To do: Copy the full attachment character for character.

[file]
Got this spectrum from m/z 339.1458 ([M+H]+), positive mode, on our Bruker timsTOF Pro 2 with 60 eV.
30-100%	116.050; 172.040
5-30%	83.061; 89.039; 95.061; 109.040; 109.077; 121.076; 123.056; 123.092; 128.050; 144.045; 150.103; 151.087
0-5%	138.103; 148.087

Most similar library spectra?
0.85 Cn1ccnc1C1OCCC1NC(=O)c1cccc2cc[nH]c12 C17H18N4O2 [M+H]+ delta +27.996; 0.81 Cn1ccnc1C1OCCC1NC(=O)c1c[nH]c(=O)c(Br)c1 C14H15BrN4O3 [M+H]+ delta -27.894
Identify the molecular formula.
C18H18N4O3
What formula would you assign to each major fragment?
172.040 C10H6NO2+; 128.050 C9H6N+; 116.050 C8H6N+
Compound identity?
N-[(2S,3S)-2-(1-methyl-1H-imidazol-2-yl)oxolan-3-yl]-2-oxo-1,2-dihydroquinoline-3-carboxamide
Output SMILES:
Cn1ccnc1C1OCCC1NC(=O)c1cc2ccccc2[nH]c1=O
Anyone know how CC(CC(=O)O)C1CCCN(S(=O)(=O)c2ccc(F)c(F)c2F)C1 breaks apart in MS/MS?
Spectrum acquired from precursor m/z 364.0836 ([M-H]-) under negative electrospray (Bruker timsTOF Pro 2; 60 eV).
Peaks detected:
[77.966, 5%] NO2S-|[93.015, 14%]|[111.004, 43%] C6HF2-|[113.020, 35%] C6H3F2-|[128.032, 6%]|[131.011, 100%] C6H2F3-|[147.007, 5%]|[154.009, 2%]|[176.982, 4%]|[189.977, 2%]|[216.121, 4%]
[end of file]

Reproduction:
Got this spectrum from m/z 339.1458 ([M+H]+), positive mode, on our Bruker timsTOF Pro 2 with 60 eV.
30-100%	116.050; 172.040
5-30%	83.061; 89.039; 95.061; 109.040; 109.077; 121.076; 123.056; 123.092; 128.050; 144.045; 150.103; 151.087
0-5%	138.103; 148.087

Most similar library spectra?
0.85 Cn1ccnc1C1OCCC1NC(=O)c1cccc2cc[nH]c12 C17H18N4O2 [M+H]+ delta +27.996; 0.81 Cn1ccnc1C1OCCC1NC(=O)c1c[nH]c(=O)c(Br)c1 C14H15BrN4O3 [M+H]+ delta -27.894
Identify the molecular formula.
C18H18N4O3
What formula would you assign to each major fragment?
172.040 C10H6NO2+; 128.050 C9H6N+; 116.050 C8H6N+
Compound identity?
N-[(2S,3S)-2-(1-methyl-1H-imidazol-2-yl)oxolan-3-yl]-2-oxo-1,2-dihydroquinoline-3-carboxamide
Output SMILES:
Cn1ccnc1C1OCCC1NC(=O)c1cc2ccccc2[nH]c1=O
Anyone know how CC(CC(=O)O)C1CCCN(S(=O)(=O)c2ccc(F)c(F)c2F)C1 breaks apart in MS/MS?
Spectrum acquired from precursor m/z 364.0836 ([M-H]-) under negative electrospray (Bruker timsTOF Pro 2; 60 eV).
Peaks detected:
[77.966, 5%] NO2S-|[93.015, 14%]|[111.004, 43%] C6HF2-|[113.020, 35%] C6H3F2-|[128.032, 6%]|[131.011, 100%] C6H2F3-|[147.007, 5%]|[154.009, 2%]|[176.982, 4%]|[189.977, 2%]|[216.121, 4%]